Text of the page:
Look out for a junction where you see a big deep drain on your right, turn right and walk along it, it will lead you straight down into Aberdeen. The park will end near a barbecue/ picnic area and you will suddenly find yourself walking on a concrete pavement going downhill all the way towards bright city lights with fifty or more people who are leaving the barbecue area. Not to worry, this crowd thins out very quickly.
Stay on the left pavement going down and you will see traffic light at the bottom of the hill. Cross and walk straight along that road, crossing another one into Aberdeen Square. It looks very messy and people are everywhere, get into the main square area where there are shops and people generally hanging out by the decorative fountain in the Center. You’ll know when you’re there by the mock chinese gates that you’ll have to walk through.
Best bet for a reliable dinner was the Tai Hing. There was a queue but it moved quickly and that’s where we ended up for a hearty meal.
A short taxi ride or the green minibus 4B or 4C takes you straight through the tunnel back to Wan Chai.
It’s been cloudy in Hong Kong. Every day it threatens to rain but often it doesn’t. Sometimes we get a little sprinkle but not enough to cool down so that we can put on a rain jacket without perspiring into an internal puddle.
On a day like this, what better way to spend the day then escaping the city’s concrete caverns into the nearby mountains. Easily a degree or two cooler up there but that’s only down to 27 degrees Celsius. Still hot. It’s the wind that makes the difference, those cool gusts coming in from the ocean make it feel like 22 degrees Celsius. So refreshing.
So off we went on a hike. Small person insisted on wearing her pretty Natty dress, which I was quite sure wasn’t the best attire for the purpose but made nice photos. A cab up Wong Nai Chung Gap Road, dropping off at Tai Tam Country Park just outside Parkview Estate.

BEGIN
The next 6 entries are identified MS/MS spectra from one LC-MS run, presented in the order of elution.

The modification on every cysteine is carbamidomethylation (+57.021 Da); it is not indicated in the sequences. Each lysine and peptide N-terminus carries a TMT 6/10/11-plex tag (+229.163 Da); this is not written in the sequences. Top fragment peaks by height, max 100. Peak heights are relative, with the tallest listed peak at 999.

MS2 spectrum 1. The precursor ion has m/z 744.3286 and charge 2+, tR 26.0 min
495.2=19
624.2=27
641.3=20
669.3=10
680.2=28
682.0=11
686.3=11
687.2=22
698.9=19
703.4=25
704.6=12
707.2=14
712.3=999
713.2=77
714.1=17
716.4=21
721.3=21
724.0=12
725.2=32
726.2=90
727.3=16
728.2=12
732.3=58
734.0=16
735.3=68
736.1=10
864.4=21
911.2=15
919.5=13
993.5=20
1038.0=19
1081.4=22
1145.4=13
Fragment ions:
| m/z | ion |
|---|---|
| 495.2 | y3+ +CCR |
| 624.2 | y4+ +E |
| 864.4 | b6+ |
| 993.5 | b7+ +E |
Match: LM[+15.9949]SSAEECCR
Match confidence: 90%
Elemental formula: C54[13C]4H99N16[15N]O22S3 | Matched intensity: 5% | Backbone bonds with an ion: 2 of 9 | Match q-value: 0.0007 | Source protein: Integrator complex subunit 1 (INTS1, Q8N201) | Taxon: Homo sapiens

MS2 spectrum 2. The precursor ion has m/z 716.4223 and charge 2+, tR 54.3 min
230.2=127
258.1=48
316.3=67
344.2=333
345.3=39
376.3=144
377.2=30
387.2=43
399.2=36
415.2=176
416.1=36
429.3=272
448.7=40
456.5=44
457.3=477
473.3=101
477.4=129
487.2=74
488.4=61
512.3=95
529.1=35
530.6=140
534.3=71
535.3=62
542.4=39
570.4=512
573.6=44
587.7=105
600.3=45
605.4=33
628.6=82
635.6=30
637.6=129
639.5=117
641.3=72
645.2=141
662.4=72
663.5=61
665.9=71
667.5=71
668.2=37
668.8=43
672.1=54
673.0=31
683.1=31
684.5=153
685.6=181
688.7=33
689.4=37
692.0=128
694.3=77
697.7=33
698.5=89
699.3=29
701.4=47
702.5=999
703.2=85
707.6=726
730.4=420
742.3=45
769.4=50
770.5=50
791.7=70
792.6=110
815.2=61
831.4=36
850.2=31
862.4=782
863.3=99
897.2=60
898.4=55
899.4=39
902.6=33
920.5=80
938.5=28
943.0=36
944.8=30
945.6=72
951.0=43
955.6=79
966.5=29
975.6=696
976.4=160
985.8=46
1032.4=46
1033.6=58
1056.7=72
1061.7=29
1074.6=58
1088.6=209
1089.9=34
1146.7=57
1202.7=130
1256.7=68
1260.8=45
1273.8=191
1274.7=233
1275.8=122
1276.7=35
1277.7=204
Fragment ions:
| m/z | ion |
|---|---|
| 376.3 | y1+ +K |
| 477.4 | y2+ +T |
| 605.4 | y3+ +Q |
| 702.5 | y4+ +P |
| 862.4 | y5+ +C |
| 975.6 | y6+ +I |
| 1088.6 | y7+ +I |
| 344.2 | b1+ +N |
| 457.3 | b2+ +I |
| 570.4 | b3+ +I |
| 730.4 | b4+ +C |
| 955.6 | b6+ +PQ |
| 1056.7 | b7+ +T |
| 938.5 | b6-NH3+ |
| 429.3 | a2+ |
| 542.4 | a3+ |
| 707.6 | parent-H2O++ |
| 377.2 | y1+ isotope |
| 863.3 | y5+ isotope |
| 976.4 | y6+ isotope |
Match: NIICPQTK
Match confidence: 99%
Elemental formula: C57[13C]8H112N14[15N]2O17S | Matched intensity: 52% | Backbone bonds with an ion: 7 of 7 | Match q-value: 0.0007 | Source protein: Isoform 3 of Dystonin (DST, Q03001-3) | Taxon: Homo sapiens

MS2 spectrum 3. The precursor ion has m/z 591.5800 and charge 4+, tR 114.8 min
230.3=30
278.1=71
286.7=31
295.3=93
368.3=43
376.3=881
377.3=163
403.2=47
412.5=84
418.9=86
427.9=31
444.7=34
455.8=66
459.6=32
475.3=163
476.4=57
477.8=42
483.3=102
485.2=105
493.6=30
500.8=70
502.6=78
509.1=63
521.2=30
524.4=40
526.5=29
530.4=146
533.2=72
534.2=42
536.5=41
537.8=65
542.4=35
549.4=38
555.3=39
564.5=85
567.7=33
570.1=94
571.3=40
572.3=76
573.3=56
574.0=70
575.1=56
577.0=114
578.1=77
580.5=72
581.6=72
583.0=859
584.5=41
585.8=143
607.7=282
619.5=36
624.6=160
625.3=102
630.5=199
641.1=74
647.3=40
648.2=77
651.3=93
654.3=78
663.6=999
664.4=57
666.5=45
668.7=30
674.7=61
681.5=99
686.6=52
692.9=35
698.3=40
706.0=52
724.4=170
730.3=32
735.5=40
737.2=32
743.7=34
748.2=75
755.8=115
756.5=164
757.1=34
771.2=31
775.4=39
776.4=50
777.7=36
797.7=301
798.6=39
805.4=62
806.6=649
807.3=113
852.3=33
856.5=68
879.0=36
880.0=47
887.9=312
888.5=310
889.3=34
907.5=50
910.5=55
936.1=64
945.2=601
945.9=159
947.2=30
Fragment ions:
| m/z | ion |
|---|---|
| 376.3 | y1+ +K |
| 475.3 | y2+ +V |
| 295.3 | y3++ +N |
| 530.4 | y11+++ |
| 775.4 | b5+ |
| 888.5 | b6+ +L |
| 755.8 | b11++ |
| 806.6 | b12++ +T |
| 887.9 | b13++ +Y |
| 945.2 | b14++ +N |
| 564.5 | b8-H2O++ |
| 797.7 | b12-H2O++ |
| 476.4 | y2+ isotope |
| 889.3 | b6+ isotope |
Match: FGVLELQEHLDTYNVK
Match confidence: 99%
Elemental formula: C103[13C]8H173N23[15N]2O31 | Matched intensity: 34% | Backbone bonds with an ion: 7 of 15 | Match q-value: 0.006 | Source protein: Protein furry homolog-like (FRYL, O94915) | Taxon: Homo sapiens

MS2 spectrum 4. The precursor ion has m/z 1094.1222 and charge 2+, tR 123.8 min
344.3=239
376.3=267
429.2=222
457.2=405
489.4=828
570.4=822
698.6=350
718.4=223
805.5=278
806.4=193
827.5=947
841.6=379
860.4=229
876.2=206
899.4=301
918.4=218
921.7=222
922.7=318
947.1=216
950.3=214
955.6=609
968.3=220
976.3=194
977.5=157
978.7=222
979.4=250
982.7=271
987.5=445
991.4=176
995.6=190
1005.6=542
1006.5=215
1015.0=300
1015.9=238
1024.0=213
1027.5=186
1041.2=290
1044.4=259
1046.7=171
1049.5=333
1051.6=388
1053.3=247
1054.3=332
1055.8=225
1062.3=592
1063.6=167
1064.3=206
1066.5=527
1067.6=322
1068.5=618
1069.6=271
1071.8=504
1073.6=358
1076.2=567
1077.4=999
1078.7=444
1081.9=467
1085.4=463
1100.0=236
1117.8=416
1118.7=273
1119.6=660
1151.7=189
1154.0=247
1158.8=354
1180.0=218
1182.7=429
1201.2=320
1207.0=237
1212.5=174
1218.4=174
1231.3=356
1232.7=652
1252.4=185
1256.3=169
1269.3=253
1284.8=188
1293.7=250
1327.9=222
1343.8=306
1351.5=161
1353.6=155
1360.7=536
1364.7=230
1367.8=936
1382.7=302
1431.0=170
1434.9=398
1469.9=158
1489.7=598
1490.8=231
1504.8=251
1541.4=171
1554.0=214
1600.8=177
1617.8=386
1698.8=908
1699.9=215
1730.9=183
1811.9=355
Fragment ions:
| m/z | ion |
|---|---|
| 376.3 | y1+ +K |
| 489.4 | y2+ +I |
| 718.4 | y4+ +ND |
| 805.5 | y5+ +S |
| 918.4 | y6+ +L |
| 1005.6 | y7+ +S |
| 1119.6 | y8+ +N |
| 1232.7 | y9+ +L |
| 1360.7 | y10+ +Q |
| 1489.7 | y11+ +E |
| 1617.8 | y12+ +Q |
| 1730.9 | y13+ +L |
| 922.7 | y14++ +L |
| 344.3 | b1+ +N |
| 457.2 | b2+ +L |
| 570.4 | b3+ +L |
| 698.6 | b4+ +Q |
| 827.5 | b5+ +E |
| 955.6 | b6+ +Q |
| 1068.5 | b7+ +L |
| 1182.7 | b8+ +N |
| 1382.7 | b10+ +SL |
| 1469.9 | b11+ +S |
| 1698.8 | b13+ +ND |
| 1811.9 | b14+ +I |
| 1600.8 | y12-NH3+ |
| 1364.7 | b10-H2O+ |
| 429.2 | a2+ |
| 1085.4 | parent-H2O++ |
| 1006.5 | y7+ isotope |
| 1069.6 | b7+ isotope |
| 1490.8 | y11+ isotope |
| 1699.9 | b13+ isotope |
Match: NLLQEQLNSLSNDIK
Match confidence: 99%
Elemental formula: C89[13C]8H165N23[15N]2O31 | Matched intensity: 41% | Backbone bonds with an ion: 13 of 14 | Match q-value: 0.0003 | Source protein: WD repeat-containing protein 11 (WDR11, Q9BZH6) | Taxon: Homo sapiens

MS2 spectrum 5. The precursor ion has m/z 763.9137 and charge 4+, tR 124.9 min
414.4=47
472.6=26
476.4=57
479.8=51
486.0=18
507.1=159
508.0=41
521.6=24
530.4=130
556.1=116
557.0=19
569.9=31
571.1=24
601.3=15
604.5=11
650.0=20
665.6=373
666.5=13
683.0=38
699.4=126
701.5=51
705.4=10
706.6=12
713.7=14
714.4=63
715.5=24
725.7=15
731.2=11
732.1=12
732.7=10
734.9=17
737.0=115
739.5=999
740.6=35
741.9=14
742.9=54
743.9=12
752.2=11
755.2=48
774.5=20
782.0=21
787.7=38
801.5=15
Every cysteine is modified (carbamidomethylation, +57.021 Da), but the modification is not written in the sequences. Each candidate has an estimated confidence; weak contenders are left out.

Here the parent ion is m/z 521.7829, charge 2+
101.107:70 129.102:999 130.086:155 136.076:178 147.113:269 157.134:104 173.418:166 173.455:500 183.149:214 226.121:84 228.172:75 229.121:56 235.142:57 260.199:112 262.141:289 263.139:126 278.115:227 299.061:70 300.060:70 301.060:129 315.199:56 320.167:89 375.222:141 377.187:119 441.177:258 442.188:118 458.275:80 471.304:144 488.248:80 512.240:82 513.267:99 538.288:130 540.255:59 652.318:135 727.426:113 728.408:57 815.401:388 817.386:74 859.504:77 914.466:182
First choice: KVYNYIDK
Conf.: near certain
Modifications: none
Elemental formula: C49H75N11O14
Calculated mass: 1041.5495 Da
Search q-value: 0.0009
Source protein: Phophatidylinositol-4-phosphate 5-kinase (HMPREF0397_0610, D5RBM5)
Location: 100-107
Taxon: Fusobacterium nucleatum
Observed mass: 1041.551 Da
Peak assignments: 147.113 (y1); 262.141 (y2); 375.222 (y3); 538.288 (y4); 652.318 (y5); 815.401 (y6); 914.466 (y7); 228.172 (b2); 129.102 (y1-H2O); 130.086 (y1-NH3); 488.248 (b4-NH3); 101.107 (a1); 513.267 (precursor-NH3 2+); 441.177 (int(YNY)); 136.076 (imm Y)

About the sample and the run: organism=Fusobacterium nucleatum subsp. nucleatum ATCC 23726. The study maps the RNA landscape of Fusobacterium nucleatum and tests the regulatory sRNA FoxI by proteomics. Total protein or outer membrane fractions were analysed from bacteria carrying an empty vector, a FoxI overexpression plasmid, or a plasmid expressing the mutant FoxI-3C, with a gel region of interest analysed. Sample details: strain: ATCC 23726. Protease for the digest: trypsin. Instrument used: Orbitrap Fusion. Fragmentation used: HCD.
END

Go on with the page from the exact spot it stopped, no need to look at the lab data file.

The stair master began, gently at first while the forest still provided shelter but more intense on the shrub exposed Mount Butler approach.
The trail eased off towards to quarry and made for some amazing views to both right and left.
After we hiked up the side of the quarry, Parkview disappeared from view and we did a climb again to the top of another peak (sighted a battle-scarred lightning rod).
After that it was downward via a stairway that led more or less straight toward Quarry Bay/ Tai Koo Shing. Along here we saw the tall black antennas poking out towards the sky. The Mount Butler radio frequency receiving station covered an impressive site, many steel rods in vertical alignment supported by cables in all directions. Approximately (1) on map below
The descent soon brought us to the Quarry bay tree walk where we suddenly came upon a bamboo thicket lined with porcelain statues and a shrine to the Goddess of Mercy. Probably a place of prayer for those who perished in the area.
Shortly thereafter, we saw old military installations such as food stores and cooking stoves. (2) on map below
I was surprised that the stoves were in such good condition, clearly built to withstand any kind of fire.
Beautiful flowers had taken the place where furnaces would have burned hot. These flowers radiated such energy in their colour, contrasting from the uniform lush green surroundings.
The rest of the descent was very green and peaceful. Sounds of running water from brooks and waterfalls… and gradually more signs of human activity (BBQ sites, picnic areas).
Small person did quite well on the long uphill stair climbs, needing a hand hold all the way. I didn’t mind as some parts of the trail were unpaved or made of slippery stone, while other parts near the quarry were ravines and cliffs not to be trifled with. A slip in the wrong direction would have been certain disaster. Fortunately we managed to get her to cooperate and sit in the back carrier when she needed a rest. A fifteen minute nap, some snacks and she was awake again singing songs to her finger puppet.
Great scenes of nature, lots to see and talk about. But not for a toddler who wants to either take off without you or one that’s too heavy for you to carry for more than two hours. Unless you or your partner recently joined a weightlifting gym like my husband did.
Digging beneath the dirt… To find the good and the gritty